Facing the onslaught of President Trump’s China Tariffs, importers are having to get creative in order to minimize the impact these higher duty rates will have on their goods.
Foreign Trade Zone / Bonded Warehouse / Tariff Engineering
Foreign Trade Zones (FTZ), approved by the U.S. government, can be a temporary haven for companies reducing duties on a case-by-case basis. Trade zones are not a loophole for goods destined for the U.S. market, but they can be a way for companies to avoid duties on goods shipped to the United States and subsequently re-exported to another country.
There are different types of zone designations depending on the end use of the goods; further manufacturing, packaging, comingling, etc. In any case, the duties are not paid out until the goods are exported out of the Trade Zone, either in-bond for re-export or destined for the U.S. market. Companies can utilize the zones to spread out those duty payments based upon the timing of the export from the zones. This can help manage huge import duty payments being paid at time of import to the U.S.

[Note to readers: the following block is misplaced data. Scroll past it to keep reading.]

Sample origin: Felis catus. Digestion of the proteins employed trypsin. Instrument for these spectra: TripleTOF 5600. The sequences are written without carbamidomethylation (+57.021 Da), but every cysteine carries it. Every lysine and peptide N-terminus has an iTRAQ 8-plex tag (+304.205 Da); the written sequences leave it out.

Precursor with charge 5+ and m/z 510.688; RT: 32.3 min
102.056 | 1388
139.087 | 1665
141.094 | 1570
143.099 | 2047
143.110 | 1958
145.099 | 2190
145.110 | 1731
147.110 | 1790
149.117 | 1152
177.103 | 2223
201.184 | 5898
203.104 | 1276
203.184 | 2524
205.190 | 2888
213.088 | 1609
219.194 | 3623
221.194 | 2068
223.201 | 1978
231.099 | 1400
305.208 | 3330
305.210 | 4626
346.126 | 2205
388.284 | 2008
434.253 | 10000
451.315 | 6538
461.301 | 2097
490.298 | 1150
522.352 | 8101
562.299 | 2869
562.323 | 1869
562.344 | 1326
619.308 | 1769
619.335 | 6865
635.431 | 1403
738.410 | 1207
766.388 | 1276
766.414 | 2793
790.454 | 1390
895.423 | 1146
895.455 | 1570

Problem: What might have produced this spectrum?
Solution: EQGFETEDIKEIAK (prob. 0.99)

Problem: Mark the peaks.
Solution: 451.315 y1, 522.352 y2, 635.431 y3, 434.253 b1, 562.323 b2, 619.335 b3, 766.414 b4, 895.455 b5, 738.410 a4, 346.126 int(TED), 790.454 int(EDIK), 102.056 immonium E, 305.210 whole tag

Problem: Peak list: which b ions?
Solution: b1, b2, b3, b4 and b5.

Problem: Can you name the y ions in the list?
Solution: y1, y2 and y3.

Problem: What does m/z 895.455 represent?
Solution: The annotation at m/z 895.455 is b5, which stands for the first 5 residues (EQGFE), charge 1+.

Bonded warehouses are another option. Firms can store and make products in “Customs-bonded” warehouses for up to five years. Duties are only applied once products leave the facility for consumption. Companies can apply to U.S. Customs for a license to operate a bonded warehouse.
According to a paper by law firm Barnes, Richards & Colburn, Tariff engineering also is making a comeback. Companies can tweak their design processes in order to be able the re-classify their goods under a lower duty rate. However, importers need to be very conscious of taking this too far, since Customs tends to reject revisions to existing HTS codes when companies appear to be making a “fictional or temporary product”.
To view the full article in Transport Topics (TTNews) “In Times of Trade War, Companies Get Creative to Avoid Tariffs”.